In the flower department this month: find space, or pots, to pop in some more of those easy to grow zinnias, their brilliant colours — unless you opt for zesty lime green ones — will light up the dullest of days. Make a start, preferably towards the end of the month, on sowing lots of old-fashioned hollyhocks in as wide a range of colour as possible; and don’t forget, they are available in dwarf and medium forms as well as the better known ‘reach for the sky’ varieties. Other flower seeds to start off include the following: Cineraria, Salvia, Gerbera, Rudbeckia, Scabosia, Phlox, carnations, sweet Williams, wallflowers, Gailardia, geranium, Cosmos, Antirrhinums and plenty of Dahlias, too.

On the vegetable front: sow even more tomatoes, lettuce, cauliflower, cabbage, spring onions, radish, leaf beet / Swiss chard, spinach, celery and make a start on beetroot and carrots for pulling when baby sized in early autumn.

Herbs to sow now include chives, garlic chives, coriander, dill, nasturtiums, Calendulas, borage and lovage.

Dancing cosmos
Dancing cosmos

Seed trays / pots should be protected from heavy rain, as should any ‘fragile’ pot plants you have dotted around. Pots / containers which have a tendency to waterlog can, carefully so as not to damage the plants growing in them, be laid on their side before forecast rain arrives and, once the rain has passed over, be stood upright again.

Other jobs this month:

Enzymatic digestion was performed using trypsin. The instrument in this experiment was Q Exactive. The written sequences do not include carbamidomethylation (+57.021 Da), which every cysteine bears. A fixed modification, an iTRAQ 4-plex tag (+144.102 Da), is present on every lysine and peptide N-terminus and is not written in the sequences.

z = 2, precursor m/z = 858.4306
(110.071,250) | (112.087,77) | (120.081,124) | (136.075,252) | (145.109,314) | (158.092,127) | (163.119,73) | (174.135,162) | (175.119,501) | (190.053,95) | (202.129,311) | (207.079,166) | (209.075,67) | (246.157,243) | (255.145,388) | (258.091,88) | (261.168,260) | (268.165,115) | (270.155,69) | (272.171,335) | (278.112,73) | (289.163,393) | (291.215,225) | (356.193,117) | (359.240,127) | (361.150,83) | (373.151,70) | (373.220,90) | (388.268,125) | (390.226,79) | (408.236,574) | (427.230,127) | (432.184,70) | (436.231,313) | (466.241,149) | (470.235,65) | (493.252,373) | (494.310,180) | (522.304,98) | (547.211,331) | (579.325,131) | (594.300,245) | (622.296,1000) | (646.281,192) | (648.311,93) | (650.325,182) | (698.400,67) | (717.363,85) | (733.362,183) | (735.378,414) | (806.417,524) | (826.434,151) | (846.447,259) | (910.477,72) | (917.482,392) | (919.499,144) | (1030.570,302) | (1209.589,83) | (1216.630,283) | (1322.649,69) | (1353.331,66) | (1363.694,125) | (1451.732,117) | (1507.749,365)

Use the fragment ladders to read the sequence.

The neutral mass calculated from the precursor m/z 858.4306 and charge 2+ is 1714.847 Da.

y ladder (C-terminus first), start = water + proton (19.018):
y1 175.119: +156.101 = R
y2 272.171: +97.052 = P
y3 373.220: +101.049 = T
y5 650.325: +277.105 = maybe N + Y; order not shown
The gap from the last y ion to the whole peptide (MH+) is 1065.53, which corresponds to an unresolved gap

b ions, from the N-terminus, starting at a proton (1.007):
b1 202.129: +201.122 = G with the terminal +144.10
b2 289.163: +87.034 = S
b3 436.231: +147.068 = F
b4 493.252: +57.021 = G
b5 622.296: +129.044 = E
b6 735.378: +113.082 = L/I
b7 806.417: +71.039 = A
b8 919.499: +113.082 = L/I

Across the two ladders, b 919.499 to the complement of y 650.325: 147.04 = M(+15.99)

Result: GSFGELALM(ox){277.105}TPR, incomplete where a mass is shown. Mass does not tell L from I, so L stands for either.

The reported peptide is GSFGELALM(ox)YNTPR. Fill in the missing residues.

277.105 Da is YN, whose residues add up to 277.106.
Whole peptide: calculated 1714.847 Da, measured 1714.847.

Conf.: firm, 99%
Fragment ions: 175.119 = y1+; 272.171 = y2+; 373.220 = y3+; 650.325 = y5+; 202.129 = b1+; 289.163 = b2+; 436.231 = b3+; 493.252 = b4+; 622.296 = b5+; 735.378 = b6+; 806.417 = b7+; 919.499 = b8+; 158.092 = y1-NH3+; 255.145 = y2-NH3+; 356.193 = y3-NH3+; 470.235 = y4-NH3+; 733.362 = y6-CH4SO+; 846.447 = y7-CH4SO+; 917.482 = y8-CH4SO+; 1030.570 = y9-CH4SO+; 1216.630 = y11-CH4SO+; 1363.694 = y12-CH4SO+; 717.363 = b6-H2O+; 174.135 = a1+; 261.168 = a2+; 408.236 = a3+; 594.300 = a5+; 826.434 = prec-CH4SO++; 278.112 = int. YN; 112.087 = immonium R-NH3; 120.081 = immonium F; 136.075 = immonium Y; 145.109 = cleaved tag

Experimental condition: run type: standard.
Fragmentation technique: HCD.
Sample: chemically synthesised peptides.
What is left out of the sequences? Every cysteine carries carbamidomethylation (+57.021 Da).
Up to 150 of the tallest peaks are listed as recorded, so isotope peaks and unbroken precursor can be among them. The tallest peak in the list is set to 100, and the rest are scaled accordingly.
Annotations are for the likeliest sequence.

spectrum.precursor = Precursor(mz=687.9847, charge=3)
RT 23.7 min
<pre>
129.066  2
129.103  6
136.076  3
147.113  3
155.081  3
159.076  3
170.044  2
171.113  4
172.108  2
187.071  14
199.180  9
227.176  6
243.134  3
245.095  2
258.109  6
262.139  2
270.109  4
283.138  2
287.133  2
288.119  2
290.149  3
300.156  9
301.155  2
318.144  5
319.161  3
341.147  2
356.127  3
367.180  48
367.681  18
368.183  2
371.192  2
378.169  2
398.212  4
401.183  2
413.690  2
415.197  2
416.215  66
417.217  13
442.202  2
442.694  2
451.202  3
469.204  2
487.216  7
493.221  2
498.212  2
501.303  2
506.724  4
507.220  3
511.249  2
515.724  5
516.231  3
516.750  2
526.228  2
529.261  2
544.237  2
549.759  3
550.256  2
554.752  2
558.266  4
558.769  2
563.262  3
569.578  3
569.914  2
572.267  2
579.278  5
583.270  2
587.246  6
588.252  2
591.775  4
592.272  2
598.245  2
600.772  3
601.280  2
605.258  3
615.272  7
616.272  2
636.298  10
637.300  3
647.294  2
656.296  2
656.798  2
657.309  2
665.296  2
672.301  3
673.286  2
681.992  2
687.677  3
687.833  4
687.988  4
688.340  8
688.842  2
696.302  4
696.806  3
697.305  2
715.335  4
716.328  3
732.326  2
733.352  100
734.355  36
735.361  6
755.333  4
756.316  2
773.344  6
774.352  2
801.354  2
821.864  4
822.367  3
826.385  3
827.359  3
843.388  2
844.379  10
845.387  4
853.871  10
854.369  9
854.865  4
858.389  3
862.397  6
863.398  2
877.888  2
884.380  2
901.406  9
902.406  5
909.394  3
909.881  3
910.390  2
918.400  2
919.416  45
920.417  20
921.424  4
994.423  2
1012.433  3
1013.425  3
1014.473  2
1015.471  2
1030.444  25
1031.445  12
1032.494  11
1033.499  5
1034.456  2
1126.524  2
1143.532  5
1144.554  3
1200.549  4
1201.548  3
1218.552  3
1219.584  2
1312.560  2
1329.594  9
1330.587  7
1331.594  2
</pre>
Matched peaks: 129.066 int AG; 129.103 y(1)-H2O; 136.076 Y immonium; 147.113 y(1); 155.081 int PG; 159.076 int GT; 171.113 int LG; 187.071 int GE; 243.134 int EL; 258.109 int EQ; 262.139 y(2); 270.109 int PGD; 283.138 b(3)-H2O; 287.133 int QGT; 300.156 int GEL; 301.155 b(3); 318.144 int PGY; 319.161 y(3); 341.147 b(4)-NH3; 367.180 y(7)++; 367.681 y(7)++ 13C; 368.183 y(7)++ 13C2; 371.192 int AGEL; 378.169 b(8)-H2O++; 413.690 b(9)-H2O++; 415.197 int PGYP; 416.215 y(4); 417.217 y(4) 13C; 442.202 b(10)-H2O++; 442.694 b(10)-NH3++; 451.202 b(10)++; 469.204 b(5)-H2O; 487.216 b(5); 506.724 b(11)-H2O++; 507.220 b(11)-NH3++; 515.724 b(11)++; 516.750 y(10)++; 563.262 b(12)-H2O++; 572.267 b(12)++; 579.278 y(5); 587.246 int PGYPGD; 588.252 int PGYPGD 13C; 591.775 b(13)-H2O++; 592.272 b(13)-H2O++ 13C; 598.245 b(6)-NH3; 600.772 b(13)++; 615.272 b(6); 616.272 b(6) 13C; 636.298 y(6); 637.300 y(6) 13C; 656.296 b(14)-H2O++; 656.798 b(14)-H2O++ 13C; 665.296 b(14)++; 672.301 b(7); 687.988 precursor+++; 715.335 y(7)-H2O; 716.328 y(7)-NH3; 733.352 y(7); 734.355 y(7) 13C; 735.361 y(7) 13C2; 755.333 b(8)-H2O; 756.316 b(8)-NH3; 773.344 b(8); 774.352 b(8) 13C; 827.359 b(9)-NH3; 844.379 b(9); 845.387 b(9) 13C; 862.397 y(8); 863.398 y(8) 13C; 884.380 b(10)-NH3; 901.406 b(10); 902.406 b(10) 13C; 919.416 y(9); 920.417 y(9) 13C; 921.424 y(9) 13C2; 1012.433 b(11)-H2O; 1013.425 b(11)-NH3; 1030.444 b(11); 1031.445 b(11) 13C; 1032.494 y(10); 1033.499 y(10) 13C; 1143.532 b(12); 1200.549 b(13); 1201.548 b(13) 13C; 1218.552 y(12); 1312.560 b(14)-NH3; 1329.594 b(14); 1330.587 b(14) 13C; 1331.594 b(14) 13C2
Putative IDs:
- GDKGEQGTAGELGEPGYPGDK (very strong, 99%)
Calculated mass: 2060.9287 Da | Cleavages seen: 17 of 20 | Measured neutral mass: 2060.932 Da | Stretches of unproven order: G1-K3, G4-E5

1. Plant pot grown trees, shrubs and climbers, preferably ones which are not yet flowering or fruiting as these suffer less transplantation shock and are, therefore, more liable to survive the trauma of having their roots disturbed. If they do have existing flowers / fruit on them, be patient and wait until these are finished before transplanting them.

  2. If you are not yet ready to plant additional trees / shrubs / climbers, start giving thought to which varieties can be ‘homed’ in your garden once the winter planting season arrives. Don’t forget to keep in mind the height and spread of trees / shrubs / climbers once they reach maturity, plus, the location of any underground pipes / cables must also be taken into account. Do not plant tall growing trees beneath power lines or close to water / sewage pipes that their roots could damage.

  3. Keep your eyes open for blockages in garden drains, remove plant debris such as fallen leaves, from them regularly as prevention is better than cure, plus, stagnant water is mosquito breeding ground.

  4. Watch out for any signs of fungal attack and treat, organically please, before they spread.

  5. Curl up and write down a seed list for future sowing of garden dreams.

*** Flower of the month:**

Nasturtium: Botanically known as Tropaeolum, these annual flowers are actually herbs in disguise. All parts of these attractive, simple to cultivate, plants, are edible — including the fresh green seeds — with ‘peppery’ being the best way to describe the taste. They can be sown all year round — except in areas prone to severe winter cold — and, if happy, can be had in flower all year round, too. Available in dwarf, medium and climbing form, flowers can be brilliant yellow, cream, orange, peach, scarlet, dark red; apricot and leaves may be plain green, dark purple or variegated cream / green. The large seed germinates rapidly, especially if given a 12-hour soak in warm water first. Sow at a depth of about one-inch in regular garden soil and at a distance of approximately 12 inches apart to allow for unrestricted growth. Climbing forms will need support. These are sun lovers which enjoy a reasonable amount of water.

Please continue sending your gardening queries to Remember to include your location. The writer does not respond directly by email. Emails with attachments will not be opened.

Published in Dawn, Sunday Magazine, July 3rd, 2016